So you are carrying this load of sin, and the death sentence is ready to be pronounced. In fact it has been pronounced. It is pronounced the second you first sinned, and even before then because you were sinful when you were conceived; you were infected with evil desires right from the start. But right when it could be enforced, God calls out. He pulls you off the Altar and puts on it the Lamb of God Who takes away the sin of the world. He is sacrificed for your sins. Abraham believed God could raise Isaac from the dead, and Christ did rise from the dead after He was sacrificed. So Abraham called the place Yahveh Yihreh and said, “Today on the mountain of Yahveh it will be seen.” So God sees hanging upon His holy Mount Calvary His Only-begotten Son, and you are saved.
Then the Christ blessed His ancestor. He proclaimed to Him things to come, things about Himself. He says his Seed would be great and as many as the stars and the sand on the seashore and would inherit the gate of His enemies and all the nations of the earth would be blessed through Him. We often think He’s talking about Abraham’s physical descendents, but is he not speaking about you, dear Christian? For Jesus says Abraham’s children are those who believe in Him. So Jesus says you are many, and tells Abraham about you. You are not alone in this life. You are joined together with faithful Christians of all times and places in God’s family. You and all nations of the earth are blessed because He has inherited the gate of His enemies.
What does that mean? We don’t talk like that. We don’t have city gates. But we do have border patrols and fences and ports of entry. You can’t get into a country just by walking in. They have to let you in. If America were at war, the country it’s fighting would not want you coming across its borders. You might be a spy. The picture Christ uses here is of one nation conquering another. He enters the city that is opposed to him and conquers it. He conquered sin and death, and you are forgiven so that you will rise from the dead and live forever.
This also reminds us of another thing Jesus says: “The gates of hell will not prevail against [His Church].” The devil cannot defeat you. Because you belong to Jesus, hell cannot threaten you. Sin cannot condemn you. Life can throw its worst at you, but it can’t take salvation from you. Your Jesus is far greater than the worst this life has to offer. This is a sure promise you can take to the bank: Christ Jesus died in your place to give you eternal life.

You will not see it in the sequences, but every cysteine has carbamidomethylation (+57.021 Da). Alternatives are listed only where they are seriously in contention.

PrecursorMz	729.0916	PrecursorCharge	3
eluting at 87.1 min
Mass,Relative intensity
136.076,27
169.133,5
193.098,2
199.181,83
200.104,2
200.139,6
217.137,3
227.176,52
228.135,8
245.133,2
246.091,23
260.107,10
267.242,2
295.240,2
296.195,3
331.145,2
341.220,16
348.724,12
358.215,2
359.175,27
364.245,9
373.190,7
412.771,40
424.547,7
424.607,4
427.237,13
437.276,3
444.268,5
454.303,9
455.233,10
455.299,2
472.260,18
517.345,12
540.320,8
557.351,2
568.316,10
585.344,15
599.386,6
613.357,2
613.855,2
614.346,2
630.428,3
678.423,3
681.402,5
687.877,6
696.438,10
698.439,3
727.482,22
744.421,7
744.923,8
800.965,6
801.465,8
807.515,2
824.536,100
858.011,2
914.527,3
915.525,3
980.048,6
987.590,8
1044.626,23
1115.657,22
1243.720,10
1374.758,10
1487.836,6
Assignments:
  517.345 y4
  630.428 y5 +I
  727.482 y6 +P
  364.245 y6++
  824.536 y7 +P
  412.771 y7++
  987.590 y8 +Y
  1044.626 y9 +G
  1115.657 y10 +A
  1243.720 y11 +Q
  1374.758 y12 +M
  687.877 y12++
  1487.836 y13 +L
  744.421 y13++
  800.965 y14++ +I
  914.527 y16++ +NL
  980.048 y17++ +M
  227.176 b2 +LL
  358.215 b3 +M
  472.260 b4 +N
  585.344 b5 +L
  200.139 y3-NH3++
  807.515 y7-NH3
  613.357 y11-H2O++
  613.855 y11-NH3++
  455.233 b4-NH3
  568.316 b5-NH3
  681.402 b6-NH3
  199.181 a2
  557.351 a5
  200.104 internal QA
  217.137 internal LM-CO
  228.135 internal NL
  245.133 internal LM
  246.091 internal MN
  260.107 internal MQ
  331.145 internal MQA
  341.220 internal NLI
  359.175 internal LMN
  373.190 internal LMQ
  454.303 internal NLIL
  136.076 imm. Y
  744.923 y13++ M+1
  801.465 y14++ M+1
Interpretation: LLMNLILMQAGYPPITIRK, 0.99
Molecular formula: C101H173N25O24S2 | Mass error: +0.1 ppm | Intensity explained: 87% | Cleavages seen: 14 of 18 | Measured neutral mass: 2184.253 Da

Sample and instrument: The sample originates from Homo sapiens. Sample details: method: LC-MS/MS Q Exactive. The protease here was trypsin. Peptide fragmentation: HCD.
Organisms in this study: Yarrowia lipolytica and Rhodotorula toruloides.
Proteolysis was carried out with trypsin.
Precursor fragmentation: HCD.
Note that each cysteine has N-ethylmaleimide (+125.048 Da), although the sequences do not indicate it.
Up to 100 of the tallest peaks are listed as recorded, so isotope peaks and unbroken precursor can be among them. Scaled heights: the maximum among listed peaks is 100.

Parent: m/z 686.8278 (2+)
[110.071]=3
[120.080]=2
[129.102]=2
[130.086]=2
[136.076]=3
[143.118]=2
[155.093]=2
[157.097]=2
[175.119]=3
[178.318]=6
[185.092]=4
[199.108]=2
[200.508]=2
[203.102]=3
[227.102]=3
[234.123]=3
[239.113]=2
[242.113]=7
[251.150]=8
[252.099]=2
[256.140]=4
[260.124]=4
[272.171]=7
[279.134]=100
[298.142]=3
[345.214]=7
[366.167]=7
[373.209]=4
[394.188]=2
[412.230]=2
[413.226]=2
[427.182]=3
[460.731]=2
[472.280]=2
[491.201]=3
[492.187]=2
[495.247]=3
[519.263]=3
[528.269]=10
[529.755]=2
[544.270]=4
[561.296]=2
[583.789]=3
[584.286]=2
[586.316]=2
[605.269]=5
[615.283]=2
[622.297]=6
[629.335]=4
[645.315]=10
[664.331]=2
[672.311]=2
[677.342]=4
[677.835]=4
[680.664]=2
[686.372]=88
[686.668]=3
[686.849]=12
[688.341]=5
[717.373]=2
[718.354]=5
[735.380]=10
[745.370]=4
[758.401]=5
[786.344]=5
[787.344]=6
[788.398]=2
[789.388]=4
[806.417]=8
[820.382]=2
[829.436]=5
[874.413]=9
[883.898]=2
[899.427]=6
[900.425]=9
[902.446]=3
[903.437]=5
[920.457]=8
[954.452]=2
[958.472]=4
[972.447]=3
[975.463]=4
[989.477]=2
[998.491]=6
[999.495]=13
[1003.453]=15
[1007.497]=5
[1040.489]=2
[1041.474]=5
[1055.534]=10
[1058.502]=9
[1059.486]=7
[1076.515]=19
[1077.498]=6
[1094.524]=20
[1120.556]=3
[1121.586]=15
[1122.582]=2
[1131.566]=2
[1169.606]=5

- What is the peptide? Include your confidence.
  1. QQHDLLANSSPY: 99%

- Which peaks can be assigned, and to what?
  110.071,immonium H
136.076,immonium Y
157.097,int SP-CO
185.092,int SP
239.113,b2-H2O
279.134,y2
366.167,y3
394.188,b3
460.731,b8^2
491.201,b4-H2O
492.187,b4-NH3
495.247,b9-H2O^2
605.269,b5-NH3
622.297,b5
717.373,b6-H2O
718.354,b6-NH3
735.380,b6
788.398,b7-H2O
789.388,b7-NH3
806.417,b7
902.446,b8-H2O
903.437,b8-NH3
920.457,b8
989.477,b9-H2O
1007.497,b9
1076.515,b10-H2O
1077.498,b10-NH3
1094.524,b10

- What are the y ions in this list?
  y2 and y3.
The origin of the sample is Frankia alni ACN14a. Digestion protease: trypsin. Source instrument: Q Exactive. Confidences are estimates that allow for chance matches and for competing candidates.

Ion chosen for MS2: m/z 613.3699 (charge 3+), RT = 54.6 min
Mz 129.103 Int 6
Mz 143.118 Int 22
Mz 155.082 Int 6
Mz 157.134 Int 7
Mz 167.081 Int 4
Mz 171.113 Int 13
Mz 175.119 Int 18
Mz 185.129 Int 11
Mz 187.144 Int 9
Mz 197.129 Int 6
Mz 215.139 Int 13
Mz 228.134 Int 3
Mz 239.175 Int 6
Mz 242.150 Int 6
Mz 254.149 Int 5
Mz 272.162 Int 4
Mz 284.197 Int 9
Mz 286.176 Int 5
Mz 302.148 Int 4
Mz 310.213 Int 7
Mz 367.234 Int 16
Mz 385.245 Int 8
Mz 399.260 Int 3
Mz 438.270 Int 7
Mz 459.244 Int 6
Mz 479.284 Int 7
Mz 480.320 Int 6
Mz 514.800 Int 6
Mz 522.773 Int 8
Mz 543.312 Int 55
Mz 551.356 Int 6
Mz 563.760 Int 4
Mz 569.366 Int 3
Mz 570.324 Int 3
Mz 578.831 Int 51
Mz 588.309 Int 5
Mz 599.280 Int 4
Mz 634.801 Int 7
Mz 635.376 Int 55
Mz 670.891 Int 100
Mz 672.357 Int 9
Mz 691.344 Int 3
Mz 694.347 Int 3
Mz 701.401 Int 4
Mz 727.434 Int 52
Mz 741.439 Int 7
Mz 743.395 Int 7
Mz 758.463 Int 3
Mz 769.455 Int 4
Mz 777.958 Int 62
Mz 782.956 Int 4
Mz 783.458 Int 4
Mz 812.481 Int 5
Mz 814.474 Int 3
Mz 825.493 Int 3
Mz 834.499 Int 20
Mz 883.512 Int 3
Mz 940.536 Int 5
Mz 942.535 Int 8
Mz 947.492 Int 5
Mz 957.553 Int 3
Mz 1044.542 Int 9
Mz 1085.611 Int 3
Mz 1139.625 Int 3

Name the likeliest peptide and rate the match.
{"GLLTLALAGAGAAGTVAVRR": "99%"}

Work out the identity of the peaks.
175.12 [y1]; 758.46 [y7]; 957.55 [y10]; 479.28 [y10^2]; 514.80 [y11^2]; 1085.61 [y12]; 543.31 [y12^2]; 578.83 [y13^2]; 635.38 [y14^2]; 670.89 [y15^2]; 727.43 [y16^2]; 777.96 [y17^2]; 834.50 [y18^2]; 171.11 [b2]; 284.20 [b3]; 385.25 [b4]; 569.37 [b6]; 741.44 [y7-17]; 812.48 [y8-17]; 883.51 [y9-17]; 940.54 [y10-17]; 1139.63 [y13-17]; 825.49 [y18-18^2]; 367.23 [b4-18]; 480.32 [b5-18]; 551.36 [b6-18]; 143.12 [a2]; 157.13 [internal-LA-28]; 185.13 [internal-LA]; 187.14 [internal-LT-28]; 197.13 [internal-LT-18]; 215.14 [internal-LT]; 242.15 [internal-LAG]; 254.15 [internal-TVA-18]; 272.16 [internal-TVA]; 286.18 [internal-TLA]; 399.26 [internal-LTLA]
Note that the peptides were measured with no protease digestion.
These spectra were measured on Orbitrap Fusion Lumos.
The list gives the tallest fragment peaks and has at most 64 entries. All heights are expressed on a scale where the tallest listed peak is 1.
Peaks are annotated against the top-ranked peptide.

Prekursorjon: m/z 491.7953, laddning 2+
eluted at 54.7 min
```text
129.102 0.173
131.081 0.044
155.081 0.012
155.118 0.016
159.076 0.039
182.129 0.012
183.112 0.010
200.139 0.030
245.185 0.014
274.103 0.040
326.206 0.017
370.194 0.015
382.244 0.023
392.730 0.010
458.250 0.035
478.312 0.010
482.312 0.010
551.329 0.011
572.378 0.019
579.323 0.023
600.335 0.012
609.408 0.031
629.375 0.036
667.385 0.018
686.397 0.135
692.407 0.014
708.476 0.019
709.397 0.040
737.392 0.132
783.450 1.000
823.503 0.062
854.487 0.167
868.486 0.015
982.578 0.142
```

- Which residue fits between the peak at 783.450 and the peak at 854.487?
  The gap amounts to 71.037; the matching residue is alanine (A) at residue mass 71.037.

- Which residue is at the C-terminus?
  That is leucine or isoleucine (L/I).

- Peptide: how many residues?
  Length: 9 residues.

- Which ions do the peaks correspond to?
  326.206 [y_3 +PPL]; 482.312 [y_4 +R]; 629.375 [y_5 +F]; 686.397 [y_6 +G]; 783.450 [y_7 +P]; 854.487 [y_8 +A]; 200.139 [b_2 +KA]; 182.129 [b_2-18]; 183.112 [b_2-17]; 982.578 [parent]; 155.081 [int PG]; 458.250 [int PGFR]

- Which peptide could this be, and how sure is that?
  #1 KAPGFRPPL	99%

That’s what Advent’s all about. It prepares us not just for Jesus to be born, but to live again this year the entire life of Jesus. That’s why we hear Genesis 22 tonight. The story of the ram replacing Isaac pictures for us Christ replacing us, getting what we deserved. We are preparing to hear how He inherited the gates of His enemies, how He defeated sin, death, and Satan. We are preparing to hear how we became God’s children and Abraham’s children by faith. We are preparing to hear how all people can be blessed. We are preparing to hear the story of God sending His Son to earth not just to be born of Mary, but to be crucified by Pontius Pilate only to rise from the dead on the third day.
To close today, let’s use the words of a little hymn Pastor Cronenwett translated up in Butler; I wish we had it in our hymnal to sing every year. I have a feeling if it was written for children. This is what it says (ELHB 140):
Again is come the new church-year; Rejoice, all Christians, far and near! Thy King, O Zion, comes to Thee, Therefore rejoice eternally, Hallelujah!
Amongst us now anew are heard The lessons of God’s gracious Word, Which shows the way to life in heaven. For this all praise to God be given! Hallelujah!
May what is taught in Thy true Word, Increase our faith in Thee, O Lord, And so abide in us that we May render endless praise to Thee! Hallelujah!